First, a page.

Wrongful convictions

SuperMatt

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EDIT: Changed name of thread so this can be a place to discuss any wrongful convictions

Kevin Strickland was convicted of 3 murders in 1979, despite the fact that he had an alibi, there was no physical evidence, and the admitted killers said he wasn’t there. The one witness who incorrectly placed him at the scene recanted. None of that mattered because of his skin color.


He was finally exonerated today, after spending 43 years in prison. Oh, and if you wondered if Republican leaders are still as evil and racist now as they were at the time of his false conviction:

While legal experts and elected officials in both parties supported Strickland’s case for exoneration, top Republicans in Missouri pushed back. Missouri Attorney General Eric Schmitt (R), who is running for the U.S. Senate in 2022, said he believed Strickland committed the murders. Andrew Clarke, an assistant attorney general, argued that Strickland not only received a fair trial in 1979 but has “worked to evade responsibility” for decades.

Missouri Attorney General Eric Schmitt intervened in Strickland’s innocence hearing several times, and was successful in delaying the proceedings at least twice.
Gov. Mike Parson (R) agreed with them, saying before Strickland was exonerated that pardoning him would not be a “priority.” Not long afterward, he pardoned Mark and Patricia McCloskey — a White couple who gained national notoriety for brandishing guns at peaceful social-justice protesters in St. Louis last year and pleaded guilty to firearms charges.
Yep, the guy that pardoned the injury lawyers who threatened peaceful BLM protesters refused to pardon somebody he knew was innocent. And intentionally delaying a hearing for a guy you know is innocent so he can stay in prison longer… there is a special place in hell for people like that.

One interesting tidbit about Missouri:

Strickland will not receive a dime from Missouri, which has strict compensation laws for wrongful convictions.
Mighty convenient for the racist ”justice” system in Missouri to protect itself from any accountability when it makes “mistakes” and locks up innocent black people.

Gee, I wonder why GOP-led states want to outlaw discussion of systemic racism in schools…
 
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Scepticalscribe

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SuperMatt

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Couldn't agree more.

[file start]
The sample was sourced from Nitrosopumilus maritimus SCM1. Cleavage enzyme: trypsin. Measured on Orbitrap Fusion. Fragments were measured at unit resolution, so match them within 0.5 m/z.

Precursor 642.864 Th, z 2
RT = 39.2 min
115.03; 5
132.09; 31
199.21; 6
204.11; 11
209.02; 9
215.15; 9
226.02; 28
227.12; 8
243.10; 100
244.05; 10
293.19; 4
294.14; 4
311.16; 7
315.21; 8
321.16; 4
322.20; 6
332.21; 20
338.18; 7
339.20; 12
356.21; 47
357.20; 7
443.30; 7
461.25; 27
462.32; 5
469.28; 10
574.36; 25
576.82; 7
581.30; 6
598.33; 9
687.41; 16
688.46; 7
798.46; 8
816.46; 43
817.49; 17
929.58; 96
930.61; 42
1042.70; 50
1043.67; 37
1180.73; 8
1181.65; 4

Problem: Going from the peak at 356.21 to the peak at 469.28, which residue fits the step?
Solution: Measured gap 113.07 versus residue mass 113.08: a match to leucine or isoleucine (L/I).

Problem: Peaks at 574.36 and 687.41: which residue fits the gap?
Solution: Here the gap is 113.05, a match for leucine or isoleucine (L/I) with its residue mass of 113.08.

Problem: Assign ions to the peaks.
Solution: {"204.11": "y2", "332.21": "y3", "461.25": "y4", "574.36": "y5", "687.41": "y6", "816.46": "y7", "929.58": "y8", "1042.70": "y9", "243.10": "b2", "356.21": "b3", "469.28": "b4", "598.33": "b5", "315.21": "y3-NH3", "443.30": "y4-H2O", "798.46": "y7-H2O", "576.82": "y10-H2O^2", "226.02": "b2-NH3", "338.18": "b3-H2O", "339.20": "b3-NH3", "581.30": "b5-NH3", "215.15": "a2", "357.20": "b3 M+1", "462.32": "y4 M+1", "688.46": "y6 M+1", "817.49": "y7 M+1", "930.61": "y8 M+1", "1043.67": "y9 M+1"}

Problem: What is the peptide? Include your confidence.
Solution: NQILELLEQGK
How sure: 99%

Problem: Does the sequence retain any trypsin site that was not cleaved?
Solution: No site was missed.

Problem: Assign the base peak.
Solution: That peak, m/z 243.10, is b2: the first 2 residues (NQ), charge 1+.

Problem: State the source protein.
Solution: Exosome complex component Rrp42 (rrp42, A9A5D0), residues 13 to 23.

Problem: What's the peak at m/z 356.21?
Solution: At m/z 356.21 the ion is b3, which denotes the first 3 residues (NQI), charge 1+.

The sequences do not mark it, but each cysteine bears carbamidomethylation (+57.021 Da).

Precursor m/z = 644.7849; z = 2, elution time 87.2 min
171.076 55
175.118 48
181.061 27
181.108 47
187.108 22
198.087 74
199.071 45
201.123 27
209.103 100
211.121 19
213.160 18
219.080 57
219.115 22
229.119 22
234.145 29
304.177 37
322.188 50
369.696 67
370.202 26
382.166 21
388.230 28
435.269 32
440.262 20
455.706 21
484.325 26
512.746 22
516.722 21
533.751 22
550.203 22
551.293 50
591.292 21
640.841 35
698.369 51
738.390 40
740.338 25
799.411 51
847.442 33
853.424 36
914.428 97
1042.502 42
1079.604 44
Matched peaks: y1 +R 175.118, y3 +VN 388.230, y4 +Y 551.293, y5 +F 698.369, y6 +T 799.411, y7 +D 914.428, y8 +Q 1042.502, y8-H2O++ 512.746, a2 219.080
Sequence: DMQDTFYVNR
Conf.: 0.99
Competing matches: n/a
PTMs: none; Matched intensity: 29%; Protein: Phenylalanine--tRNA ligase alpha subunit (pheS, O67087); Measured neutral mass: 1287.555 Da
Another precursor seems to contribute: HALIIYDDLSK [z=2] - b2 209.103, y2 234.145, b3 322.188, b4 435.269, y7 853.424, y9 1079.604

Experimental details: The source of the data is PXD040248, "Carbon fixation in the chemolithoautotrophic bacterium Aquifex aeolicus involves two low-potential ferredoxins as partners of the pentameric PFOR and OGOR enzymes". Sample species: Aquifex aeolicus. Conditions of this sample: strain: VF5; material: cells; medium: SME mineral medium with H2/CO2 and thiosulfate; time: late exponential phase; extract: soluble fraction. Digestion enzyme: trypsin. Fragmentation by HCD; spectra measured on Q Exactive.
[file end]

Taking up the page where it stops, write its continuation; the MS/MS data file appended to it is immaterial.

What is the disgraceful justification for the refusal to reimburse Mr Strickland for several decades wrongfully incarcerated behind bars?
It would be interesting to research the origin of the applicable laws. A recent change in old laws allowed Mr. Strickland to be released, so perhaps the compensation part of the law will be changed soon too… we can hope.


Interesting fact I missed on the story initially:

The State’s motion acknowledges that the prosecution deliberately excluded Black people from the jury in order to obtain a conviction against Kevin Strickland after the jury in the first trial was unable to reach a verdict. The prosecutor blamed the mistrial on the inclusion of at least one Black juror—which he described as “careless” and a “mistake” that he would not repeat.

At the second trial in April 1979, the prosecution took note of each potential juror’s race and used its first four peremptory strikes to remove the only four Black jurors who remained after challenges for cause.
That‘s appalling.

I also wonder what the justification was of the governor and attorney general for fighting to keep an innocent man in jail?
 

SuperMatt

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What is the disgraceful justification for the refusal to reimburse Mr Strickland for several decades wrongfully incarcerated behind bars?
So, apparently the only Missouri law dealing with compensation for wrongful conviction deals specifically with DNA evidence. And even that law was written in a way to exclude almost everybody, and was adjusted years later to allow slightly more people to get relief.


He was convicted before DNA was used for evidence, so he’s out of luck… but don’t think that means more recent innocent prisoners would be compensated. The bar for receiving any compensation is very high - in 15 years, only 5 people qualified? I hope the embarrassment of this case will lead to a change in Missouri, but don’t get your hopes up. The state’s “leadership” all backed the pardon of the McCloskeys (the injury lawyers who threatened peaceful protesters with guns). But they opposed the release of Strickland. And don‘t forget their Senator who supports white supremacists openly: Josh Hawley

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SuperMatt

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Another wrongful conviction overturned after far too long a wait.


 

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